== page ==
Old Hillsboro Cemetery, Hillsboro, Indiana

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You can see more of my pictures at the following link  Old Hillsboro Cemetery by cjp02 on Flickr

Old Hillsboro cemetery is located just south of US 136, behind the Post Office, near the center of the town of Hillsboro, in Fountain County, Indiana.

This one of four cemeteries in Cain Township, Fountain County, Indiana. According to Find A Grave  there are approximately 420 burials in this old cemetery, the earliest from the early 1830’s. A lot of the headstones are weather worn, and have fallen over and broken, but some have been repaired and mounted on concrete plinths. There are 24 Civil War Veterans buried there.

The town of Hillsboro was laid out in the 1830s, and is the only settlement in Cain Township, having approximately 600 people, half the township population living there. It stands at the intersection of US 136 and Indiana State Road 341. Wikipedia

Cain Township was one of the first of the eleven townships to be established in the county on July 24, 1826. At that time, much of the land was forested, but 100 years later most of the land was used for agriculture. Wikipedia

Fountain County lies in the western part of the U.S. state of Indiana on the east side of the Wabash River. The county was officially established in 1826 and was the 53rd in Indiana. The county seat is Covington. According to the 2000 census, its population was 17,954; the 2010 population was 17,240. The county has eight incorporated towns with a total population of about 9,700, as well as many small unincorporated communities; it is also divided into eleven townships which provide local services. An interstate highway, two U.S. Routes and five Indiana state roads cross the county, as does a major railroad line. Wikipedia

The state of Indiana was established in 1816. The first non-indigenous settler in the area that became Fountain County is thought to have been a Mr. Forbes, who arrived here in early 1823 and was soon followed by others. Fountain County was officially created on December 30, 1825, the act taking effect on April 1, 1826; the boundaries of the county have not changed since that time. It was named for Major James Fontaine of Kentucky who was killed at Harmar’s Defeat (near modern Fort Wayne, Indiana) on October 22, 1790, during the Northwest Indian War. Wikipedia

 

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Robb Cemetery, rural Warren County, Indiana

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You can see more of my pictures at the following link  Robb Cemetery by cjp02 on Flickr

Robb cemetery is located beside Indiana State Road 28, between Williamsport and West Lebanon, in rural Warren County, Indiana.

This one of four cemeteries in rural Washington Township, Warren County, Indiana.  According to Find A Grave  there are approximately 80 known burials in this old cemetery, the earliest from the early 1830’s. A lot of the headstones are weather worn, and have fallen over and broken, although the grass seems like it is kept trimmed.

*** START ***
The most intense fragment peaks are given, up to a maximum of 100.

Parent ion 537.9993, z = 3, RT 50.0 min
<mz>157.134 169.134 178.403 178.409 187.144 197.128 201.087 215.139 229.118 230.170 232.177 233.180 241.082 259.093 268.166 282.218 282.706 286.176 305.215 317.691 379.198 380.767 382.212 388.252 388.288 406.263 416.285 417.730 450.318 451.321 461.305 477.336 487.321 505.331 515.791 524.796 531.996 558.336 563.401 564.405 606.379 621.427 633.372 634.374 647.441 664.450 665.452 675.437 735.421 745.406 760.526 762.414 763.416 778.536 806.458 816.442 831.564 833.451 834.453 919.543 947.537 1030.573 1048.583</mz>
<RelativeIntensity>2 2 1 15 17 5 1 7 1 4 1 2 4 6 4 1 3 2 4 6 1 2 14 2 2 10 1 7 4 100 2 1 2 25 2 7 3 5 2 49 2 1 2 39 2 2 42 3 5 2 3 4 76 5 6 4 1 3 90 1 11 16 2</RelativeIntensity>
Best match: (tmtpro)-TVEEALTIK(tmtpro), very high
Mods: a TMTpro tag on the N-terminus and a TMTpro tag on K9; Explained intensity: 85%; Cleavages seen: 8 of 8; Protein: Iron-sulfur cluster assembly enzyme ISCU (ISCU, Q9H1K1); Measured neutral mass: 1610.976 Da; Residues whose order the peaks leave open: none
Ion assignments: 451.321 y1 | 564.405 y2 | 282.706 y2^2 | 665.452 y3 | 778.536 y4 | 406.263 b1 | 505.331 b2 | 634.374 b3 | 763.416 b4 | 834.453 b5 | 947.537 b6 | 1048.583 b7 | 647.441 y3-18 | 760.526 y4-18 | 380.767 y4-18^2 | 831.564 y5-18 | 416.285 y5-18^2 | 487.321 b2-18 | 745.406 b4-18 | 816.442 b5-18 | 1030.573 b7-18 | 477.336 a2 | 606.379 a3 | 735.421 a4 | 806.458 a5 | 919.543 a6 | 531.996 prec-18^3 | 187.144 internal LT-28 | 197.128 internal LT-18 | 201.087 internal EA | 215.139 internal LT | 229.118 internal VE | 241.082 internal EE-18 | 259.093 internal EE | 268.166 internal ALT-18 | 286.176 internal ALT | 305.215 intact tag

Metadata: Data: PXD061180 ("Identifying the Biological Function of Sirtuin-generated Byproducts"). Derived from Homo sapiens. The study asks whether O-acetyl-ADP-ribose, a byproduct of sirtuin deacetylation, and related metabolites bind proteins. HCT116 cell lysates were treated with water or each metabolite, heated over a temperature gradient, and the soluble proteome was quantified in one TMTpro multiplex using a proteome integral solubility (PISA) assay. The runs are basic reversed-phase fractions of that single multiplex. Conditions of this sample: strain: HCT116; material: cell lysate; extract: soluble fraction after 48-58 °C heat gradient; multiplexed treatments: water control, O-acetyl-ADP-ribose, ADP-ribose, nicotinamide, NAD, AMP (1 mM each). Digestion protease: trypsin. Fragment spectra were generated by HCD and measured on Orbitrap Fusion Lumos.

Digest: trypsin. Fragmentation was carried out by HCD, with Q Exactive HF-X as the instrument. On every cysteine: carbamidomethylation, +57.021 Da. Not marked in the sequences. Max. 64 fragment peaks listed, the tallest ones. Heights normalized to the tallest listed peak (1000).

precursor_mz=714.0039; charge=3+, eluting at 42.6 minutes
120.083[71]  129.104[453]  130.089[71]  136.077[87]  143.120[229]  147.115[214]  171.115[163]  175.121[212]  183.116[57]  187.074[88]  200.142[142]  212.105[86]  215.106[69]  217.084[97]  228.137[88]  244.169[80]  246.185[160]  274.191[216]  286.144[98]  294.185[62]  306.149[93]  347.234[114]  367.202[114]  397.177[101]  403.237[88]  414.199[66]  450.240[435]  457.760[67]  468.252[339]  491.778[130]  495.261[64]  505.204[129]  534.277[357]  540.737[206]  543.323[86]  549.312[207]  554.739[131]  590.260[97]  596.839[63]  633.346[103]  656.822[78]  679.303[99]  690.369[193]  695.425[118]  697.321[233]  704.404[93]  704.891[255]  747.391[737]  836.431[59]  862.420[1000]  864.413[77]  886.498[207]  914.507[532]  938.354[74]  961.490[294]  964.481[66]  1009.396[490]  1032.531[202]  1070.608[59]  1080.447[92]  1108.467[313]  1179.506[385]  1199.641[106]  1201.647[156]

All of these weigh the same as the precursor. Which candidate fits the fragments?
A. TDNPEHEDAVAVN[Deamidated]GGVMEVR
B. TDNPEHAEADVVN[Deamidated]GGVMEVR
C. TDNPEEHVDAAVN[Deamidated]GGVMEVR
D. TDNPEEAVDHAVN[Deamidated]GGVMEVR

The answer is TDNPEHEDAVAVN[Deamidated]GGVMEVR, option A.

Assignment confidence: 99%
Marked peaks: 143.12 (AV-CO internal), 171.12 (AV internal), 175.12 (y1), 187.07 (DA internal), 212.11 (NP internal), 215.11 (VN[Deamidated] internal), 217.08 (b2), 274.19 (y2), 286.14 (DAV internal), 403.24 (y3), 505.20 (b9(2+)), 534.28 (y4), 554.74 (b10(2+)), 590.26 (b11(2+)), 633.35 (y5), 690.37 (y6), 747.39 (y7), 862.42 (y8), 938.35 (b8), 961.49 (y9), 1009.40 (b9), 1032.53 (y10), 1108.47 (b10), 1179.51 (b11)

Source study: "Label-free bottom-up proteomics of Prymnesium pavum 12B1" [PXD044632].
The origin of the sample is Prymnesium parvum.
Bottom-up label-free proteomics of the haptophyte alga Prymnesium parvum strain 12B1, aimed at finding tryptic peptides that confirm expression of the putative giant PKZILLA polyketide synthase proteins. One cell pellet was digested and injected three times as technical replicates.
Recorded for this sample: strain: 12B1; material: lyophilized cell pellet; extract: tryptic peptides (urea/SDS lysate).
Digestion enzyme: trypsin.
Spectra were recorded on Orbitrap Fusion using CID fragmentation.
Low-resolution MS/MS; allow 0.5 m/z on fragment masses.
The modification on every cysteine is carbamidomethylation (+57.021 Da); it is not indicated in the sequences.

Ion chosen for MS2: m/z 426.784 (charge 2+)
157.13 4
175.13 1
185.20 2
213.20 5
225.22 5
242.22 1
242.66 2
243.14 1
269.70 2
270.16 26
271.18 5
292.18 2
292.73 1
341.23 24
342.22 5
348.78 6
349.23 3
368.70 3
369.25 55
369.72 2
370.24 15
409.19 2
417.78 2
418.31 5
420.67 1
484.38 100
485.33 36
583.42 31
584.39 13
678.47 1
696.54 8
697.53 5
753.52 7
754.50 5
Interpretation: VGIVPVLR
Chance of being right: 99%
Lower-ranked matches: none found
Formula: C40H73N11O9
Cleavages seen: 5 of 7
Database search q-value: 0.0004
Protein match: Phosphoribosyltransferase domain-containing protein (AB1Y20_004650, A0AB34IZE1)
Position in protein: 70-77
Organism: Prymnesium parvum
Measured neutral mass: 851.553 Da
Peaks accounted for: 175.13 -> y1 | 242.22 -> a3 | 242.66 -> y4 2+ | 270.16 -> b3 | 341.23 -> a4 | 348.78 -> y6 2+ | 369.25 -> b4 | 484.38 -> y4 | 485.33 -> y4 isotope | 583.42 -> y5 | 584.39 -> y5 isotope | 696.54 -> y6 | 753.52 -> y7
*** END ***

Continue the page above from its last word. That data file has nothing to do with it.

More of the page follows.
Washington Township is one of twelve townships in Warren County, Indiana, United States. It is the most populous township in the county; according to the 2010 census, its population was 2,298, with 1,898 of those living in Williamsport. The area that became Washington Township was first settled in 1827. Originally, the county was divided into four townships when it was formed in 1827; Washington Township was created a few years later in March 1830. https://en.wikipedia.org/wiki/Washington_Township,_Warren_County,_Indiana
Warren County lies in western Indiana between the Illinois state line and the Wabash River in the United States. According to the 2010 census, the population was 8,508. The county seat is Williamsport. Before the arrival of non-indigenous settlers in the early 19th century, the area was inhabited by several Native American tribes. The county was officially established in 1827 and was the 55th county to be formed in Indiana. It is one of the most rural counties in the state, with the third-smallest population and the lowest population density at about 23 inhabitants per square mile. The county was established on March 1, 1827, by the Indiana General Assembly. It was named for Dr. Joseph Warren, who was killed in 1775 at the Battle of Bunker Hill in which he fought as a private because his commission as a general had not yet taken effect. https://en.wikipedia.org/wiki/Warren_County,_Indiana

Construction of Wabash and Erie Canal was deadly

Construction of Wabash and Erie Canal was deadly

Bob Quirk Oct 1, 2016
From the Journal Review newspaper and website.
http://www.journalreview.com/news/life/article_ddccf59e-8792-11e6-a46a-6b9ce8acfba0.html

The Wabash and Eric Canal was started in 1832 in Fort Wayne. It reached Fountain County in 1846 and when completed in 1853 was the longest artificial waterway in the country.

Transportation in the days before the canal was quite inadequate. The population of the state was growing and better transportation was badly needed to ship out the surplus farm produce and to bring in the much needed supplies for the pioneer families.

The canal being close to the Wabash river and running through swamps and low lands, malaria became a problem and later cholera made its appearance. The work was done by Irish immigrants who had been forced out of Ireland by the potato famine. These laborers died by the hundreds, and the death rate was so high that the digging of graves was almost as big a job as digging the canal. The situation was to grow so terrible that for every six feet of completed channel it had cost the life of one human being.